Chicago, IL (Law Firm Newswire) September 12, 2016 - Jeanetta Matichak recently filed a federal lawsuit alleging sexual harassment, sex discrimination, and retaliation by former Executive Director Dominic Egizio and the Joliet Park District. It is further alleged that park board members and other supervisors knew of the harassment.
Matichak was first hired for her position as a fitness instructor in 2011. It was then that Egizio allegedly started to harass her. She also noted he made it a habit to openly stare at other women’s bodies and make sexual comments, even in the presence of a park board member and his supervisors.
Matichak’s statement of claim indicated Egizio gifted her with sex toys and lingerie, clothing and perfume and would often tell her to come to his office and participate in unwelcome sex acts. Many of these demands were allegedly made during 2014, a period of deep depression for Matichak, who had suffered a miscarriage.
Egizio also allegedly continuously made offensive and vulgar sexual remarks to Matichak such as he fantasized about her daily and masturbated, that he wanted her to talk about the size of his penis and got angry when she refused to tell him the color of her underwear when he asked.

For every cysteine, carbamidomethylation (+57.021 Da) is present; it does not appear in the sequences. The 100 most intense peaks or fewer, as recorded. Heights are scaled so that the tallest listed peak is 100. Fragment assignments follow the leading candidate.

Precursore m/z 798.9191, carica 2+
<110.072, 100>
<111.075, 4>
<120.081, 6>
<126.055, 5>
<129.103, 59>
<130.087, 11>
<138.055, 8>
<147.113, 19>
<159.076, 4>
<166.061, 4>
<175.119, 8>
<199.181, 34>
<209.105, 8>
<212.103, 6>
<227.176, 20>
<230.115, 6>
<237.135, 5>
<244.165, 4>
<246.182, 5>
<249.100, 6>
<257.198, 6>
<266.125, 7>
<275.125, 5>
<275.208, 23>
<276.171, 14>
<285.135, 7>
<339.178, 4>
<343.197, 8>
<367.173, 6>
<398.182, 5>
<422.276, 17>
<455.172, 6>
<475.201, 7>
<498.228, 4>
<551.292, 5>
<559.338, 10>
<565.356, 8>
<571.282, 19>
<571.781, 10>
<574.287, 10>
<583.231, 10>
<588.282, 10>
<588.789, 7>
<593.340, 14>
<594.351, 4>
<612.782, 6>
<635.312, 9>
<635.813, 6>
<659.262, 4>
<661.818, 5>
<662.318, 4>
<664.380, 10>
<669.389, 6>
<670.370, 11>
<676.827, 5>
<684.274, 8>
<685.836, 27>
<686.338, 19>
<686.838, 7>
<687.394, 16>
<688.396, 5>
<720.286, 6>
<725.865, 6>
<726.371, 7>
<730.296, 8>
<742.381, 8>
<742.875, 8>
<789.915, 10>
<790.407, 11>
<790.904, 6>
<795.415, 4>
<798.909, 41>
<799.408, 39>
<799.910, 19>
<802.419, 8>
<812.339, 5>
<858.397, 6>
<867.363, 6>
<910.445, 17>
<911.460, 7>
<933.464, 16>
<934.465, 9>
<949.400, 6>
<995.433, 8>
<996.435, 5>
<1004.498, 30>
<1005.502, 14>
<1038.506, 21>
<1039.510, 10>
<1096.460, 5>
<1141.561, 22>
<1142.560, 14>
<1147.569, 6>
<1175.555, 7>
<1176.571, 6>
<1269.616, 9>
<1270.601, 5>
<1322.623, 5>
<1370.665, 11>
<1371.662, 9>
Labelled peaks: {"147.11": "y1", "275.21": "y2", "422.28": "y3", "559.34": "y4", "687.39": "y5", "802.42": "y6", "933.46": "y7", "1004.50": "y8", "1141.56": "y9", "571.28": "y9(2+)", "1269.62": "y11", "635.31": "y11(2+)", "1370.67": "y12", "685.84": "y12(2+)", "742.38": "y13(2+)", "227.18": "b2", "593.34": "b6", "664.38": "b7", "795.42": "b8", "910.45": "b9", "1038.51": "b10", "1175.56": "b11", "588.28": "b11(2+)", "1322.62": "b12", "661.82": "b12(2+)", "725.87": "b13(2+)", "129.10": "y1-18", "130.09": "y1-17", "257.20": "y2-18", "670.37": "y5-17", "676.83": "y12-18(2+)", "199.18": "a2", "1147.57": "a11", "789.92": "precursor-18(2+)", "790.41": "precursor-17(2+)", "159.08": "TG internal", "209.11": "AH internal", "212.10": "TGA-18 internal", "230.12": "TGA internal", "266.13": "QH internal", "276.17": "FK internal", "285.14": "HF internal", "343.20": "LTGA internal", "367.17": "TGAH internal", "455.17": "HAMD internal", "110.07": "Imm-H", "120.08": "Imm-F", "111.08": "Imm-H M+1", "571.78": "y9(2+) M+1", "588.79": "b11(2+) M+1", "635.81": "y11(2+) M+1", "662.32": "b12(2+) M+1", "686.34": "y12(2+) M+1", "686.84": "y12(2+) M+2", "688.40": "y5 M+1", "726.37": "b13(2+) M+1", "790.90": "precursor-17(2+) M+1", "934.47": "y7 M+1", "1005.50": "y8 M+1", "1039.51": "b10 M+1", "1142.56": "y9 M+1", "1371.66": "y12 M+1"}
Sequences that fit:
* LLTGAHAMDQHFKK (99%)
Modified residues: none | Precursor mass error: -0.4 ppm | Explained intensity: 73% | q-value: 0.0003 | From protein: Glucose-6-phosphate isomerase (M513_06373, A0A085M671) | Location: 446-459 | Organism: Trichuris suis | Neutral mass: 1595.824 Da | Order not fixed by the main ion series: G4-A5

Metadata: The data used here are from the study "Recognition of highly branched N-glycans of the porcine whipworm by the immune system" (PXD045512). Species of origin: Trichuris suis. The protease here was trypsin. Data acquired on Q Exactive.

In April 2015, Egizio allegedly took Matichak to a hotel, encouraged her to drink herself into a partial blackout and then sexually assaulted her. She went on medical leave from work suffering a serious traumatic breakdown that required a hospital stay. Egizio was put on administrative leave for six weeks and resigned. He later assumed the position of Midlothian Park District director of parks and recreation.
The lawsuit further alleges that the Board president knew of rumors in 2015 that involved Egizio and Matichak engaging in sex. Rather than take action on the rumors, such as order him to cease having sex with a subordinate or launch an investigation, the president suggested he tell his staff to stop the rumors.
Ms. Matichak filed a charge with the Equal Employment Opportunity Commission (EEOC) December 18, 2015 and received a Notice of Right to in March 2016.
On the face of this case, it appears Ms. Matichak may well be successful in her lawsuit. It may take some time to make its way through court as there are a number of facets involved, including sexual discrimination and state common law for battery of a sexual nature and for paying Matichak wages lower than paid to a male coworker.
“For those facing a difficult situation such as this one, it is best to contact an experienced employment lawyer and find out what your legal options are,” suggested Chicago employment attorney, Timothy Coffey. “The fact is that sexual harassment and sexual discrimination are illegal, but yet, seemingly active in many workplaces today despite what the law says.”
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